RECENT VIDEO GAME RELEASES: Ghost Recon 2; Prince of Persia: The Warrior Within; X-Men Legends
December 26, 2004
"GHOST RECON 2"
out of four stars
Ubisoft for Xbox (also for PlayStation 2), $49.99. Rating: T (Teen).
"Ghost Recon 2" is likely to irk die-hard fans of the original simply because the sequel brings some hefty changes to the series. But don't hate it because it's different, for when it comes to "Ghost Recon," change is a good thing.
Most noticeably, Part 2 shifts the play perspective from first-person to a third-person, over-the-shoulder view (though you can still play first-person if you really want to). Not only does this swap lend a greater sense of character to your ghost squad, but it actually helps with gameplay. Now you know if you're really hiding behind that bush -- a welcome change when one bullet can take you down.
More alterations for the better: The visuals have been greatly improved. Nice touches abound, from the shimmer of the water to the sway of the grass. Your squad's dynamic has also changed, and now is very similar to that found in the "Rainbow Six 3" games. You can get your computer-controlled team moving by barking out orders into your Xbox mic. Want your buds to blow up a tank? Say "attack vehicle," and they'll tear it up like it's paper.
The campaign mode is a rather vanilla assignment set in the near future in North Korea. As with most Xbox shooters, the real prize is online gunplay, and the vast array of multiplayer modes found in "Ghost Recon 2" deliver thrilling white-knuckle battles. You can play cooperatively with your friends (including playing the game's campaign missions) or square off in any number of competitive modes (deathmatch, hostage rescue, base siege -- your typical online warfare). You can even split your TV screen and play online with up to four players per Xbox.
Ultimately, I think, "Ghost Recon 2" changes the series for the better by making the game more approachable for a larger audience (the revamped graphics and perspective really help). But in a glut of military shooters the changes aren't radical enough to make it truly exceptional.
By Ryan Huschka, Detroit Free Press
"PRINCE OF PERSIA: THE WARRIOR WITHIN"
out of four stars
Ubisoft for Xbox (also for PlayStation 2 and PC), $49.99. Rating: M (Mature).
The last "Prince of Persia" installment was a stellar "Arabian Nights"-style platformer in which moving the character was sometimes more challenging than the combat itself. It was a work of art, and a strong runner-up to my choice for game of the year last year.
But sales of the last "Prince" were disappointing .
Now the prince is back, and he's darker, madder, more adult and more angry. And once again, I'll tell you: Buy this game. It's fabulous.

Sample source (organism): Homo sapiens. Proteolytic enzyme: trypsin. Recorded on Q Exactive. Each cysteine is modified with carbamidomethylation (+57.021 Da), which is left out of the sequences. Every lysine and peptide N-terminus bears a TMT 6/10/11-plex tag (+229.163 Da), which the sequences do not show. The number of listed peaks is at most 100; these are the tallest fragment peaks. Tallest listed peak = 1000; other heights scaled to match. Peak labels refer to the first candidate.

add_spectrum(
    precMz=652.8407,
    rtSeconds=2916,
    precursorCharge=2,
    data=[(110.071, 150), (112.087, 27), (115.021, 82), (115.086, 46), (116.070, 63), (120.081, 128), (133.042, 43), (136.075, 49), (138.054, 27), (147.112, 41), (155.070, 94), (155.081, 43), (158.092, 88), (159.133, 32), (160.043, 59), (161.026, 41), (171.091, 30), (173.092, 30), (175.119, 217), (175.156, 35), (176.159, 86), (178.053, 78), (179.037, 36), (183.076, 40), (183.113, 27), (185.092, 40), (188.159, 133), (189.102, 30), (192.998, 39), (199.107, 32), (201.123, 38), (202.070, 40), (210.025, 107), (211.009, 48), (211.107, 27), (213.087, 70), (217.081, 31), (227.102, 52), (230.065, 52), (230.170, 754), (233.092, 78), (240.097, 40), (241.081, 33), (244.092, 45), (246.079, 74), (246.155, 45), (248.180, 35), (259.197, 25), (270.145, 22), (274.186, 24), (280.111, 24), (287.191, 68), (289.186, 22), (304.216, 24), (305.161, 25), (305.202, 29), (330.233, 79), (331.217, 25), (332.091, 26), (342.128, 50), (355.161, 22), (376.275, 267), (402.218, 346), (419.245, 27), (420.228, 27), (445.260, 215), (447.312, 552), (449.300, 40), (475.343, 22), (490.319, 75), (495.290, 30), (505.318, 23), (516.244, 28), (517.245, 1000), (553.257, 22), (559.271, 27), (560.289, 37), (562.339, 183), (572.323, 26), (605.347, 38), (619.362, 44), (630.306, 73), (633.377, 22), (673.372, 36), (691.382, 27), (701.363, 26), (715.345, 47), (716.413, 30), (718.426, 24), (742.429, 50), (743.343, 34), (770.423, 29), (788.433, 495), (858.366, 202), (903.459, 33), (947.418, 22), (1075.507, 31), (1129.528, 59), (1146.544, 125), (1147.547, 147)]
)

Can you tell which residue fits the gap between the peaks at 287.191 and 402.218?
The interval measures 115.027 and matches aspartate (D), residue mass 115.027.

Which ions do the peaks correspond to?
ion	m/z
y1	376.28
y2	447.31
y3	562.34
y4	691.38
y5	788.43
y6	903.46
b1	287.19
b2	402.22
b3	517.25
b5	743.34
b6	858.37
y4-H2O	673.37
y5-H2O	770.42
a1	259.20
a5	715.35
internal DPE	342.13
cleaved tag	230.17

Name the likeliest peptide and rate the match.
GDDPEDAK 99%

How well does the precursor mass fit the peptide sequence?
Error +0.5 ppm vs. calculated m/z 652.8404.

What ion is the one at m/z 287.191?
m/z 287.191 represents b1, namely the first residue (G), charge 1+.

In last year's installment, the prince loosed the Sands of Time, glowing dust that turned all the castle servants into monsters and generally messed up the prince's world. He spent the game killing off bad guys, making impossible leaps, spins and turns and re-collecting all the Sands, which coincidentally gave him power over time -- slow motion, rewind, fast forward, visions, you name it.
Well, now it turns out that his little adventure has loosed an even darker enemy on the world, one that plans to annihilate humanity. That has the prince racing to erase time itself, to remove the series of events that resulted in this dark foe being released.
The prince has gone from an "Aladdin"-style teenager to a grim, angry young adult. He's even more beautifully drawn than before, and this year's installment adds a much better combat system.
The action is smooth and fast, and this year's bad guys are definitely smarter. That makes the prince a harder nut to crack, which should also attract more adult gamers.
I'll tell you again: This is one of the best games of the year. It has a terrific storyline, fabulous graphics, wonderful moves and some stunning cinematography. Please go buy it. You'll be happy you did.
By Heather Newman, Detroit Free Press
out of four stars
Activision for GameCube (also for PlayStation 2 and Xbox), $49.99. Rating: T (Teen).
I liked this game for its intensity, its strategy and the superpowers that the good guys you control -- the X-Men -- use to defeat the evil Brotherhood and save the world.
The X-Men and the Brotherhood have things in common: They are mutants living in secret societies. The human authorities don't like mutants, and they don't realize that the X-Men are on their side.
In this game, you control four X-Men at a time out of 15 characters you can use for different missions. You choose the best players depending on their powers and how they work in the environment of each mission. For example, a character called Iceman can put out fires with his ice attack.
As players gain experience for their characters, they become more powerful, releasing more mutant powers. When you attack a bad guy, a little bar appears at the top of the screen that tells you the health of the enemy.
The graphics are solid -- you can see everything you need to see. Controlling the camera view is easy and helps you play. One thing I didn't like is that the X-Men are all the same size. In a dark cavern, you can't tell friend from foe.
The sounds are good and change with each level, keeping you focused on what's ahead.
Up to four people can play at the same time, each controlling one of the four X-Men. It isn't a separate game; you play in the same areas with the same level of difficulty.
In each mission there are Xtraction points, places where you can take a timeout to regroup. You can save your current game and move to a different saved game, you can visit Forge to buy or sell extra powers or you can go to the Danger Room, which is like a training school for X-Men.
The game is rated Teen for violence and blood. I didn't see any blood, and the violence was fairly mild.
Overall, this was a game I didn't want to stop once I started.
By Craig Campbell, 11, for the Detroit Free Press